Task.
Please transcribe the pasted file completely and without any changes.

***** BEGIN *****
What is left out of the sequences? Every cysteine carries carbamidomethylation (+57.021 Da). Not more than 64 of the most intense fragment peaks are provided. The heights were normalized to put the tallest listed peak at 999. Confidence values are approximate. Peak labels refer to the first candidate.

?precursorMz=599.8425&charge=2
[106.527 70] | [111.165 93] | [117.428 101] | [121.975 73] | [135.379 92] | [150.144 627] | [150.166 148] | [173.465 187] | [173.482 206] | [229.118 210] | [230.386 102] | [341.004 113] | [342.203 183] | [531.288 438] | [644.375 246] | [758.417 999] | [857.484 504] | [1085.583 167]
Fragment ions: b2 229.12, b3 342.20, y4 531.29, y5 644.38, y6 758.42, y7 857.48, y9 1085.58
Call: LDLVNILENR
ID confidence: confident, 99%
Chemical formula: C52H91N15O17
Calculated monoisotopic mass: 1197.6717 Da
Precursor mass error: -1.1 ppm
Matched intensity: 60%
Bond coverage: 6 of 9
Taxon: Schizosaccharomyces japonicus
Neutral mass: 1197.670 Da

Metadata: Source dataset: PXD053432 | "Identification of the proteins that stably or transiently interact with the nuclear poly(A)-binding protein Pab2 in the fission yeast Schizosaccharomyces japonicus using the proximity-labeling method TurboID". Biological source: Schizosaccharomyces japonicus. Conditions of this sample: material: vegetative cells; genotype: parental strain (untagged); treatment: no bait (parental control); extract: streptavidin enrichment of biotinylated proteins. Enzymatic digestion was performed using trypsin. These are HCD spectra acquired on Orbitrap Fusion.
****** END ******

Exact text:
What is left out of the sequences? Every cysteine carries carbamidomethylation (+57.021 Da). Not more than 64 of the most intense fragment peaks are provided. The heights were normalized to put the tallest listed peak at 999. Confidence values are approximate. Peak labels refer to the first candidate.

?precursorMz=599.8425&charge=2
[106.527 70] | [111.165 93] | [117.428 101] | [121.975 73] | [135.379 92] | [150.144 627] | [150.166 148] | [173.465 187] | [173.482 206] | [229.118 210] | [230.386 102] | [341.004 113] | [342.203 183] | [531.288 438] | [644.375 246] | [758.417 999] | [857.484 504] | [1085.583 167]
Fragment ions: b2 229.12, b3 342.20, y4 531.29, y5 644.38, y6 758.42, y7 857.48, y9 1085.58
Call: LDLVNILENR
ID confidence: confident, 99%
Chemical formula: C52H91N15O17
Calculated monoisotopic mass: 1197.6717 Da
Precursor mass error: -1.1 ppm
Matched intensity: 60%
Bond coverage: 6 of 9
Taxon: Schizosaccharomyces japonicus
Neutral mass: 1197.670 Da

Metadata: Source dataset: PXD053432 | "Identification of the proteins that stably or transiently interact with the nuclear poly(A)-binding protein Pab2 in the fission yeast Schizosaccharomyces japonicus using the proximity-labeling method TurboID". Biological source: Schizosaccharomyces japonicus. Conditions of this sample: material: vegetative cells; genotype: parental strain (untagged); treatment: no bait (parental control); extract: streptavidin enrichment of biotinylated proteins. Enzymatic digestion was performed using trypsin. These are HCD spectra acquired on Orbitrap Fusion.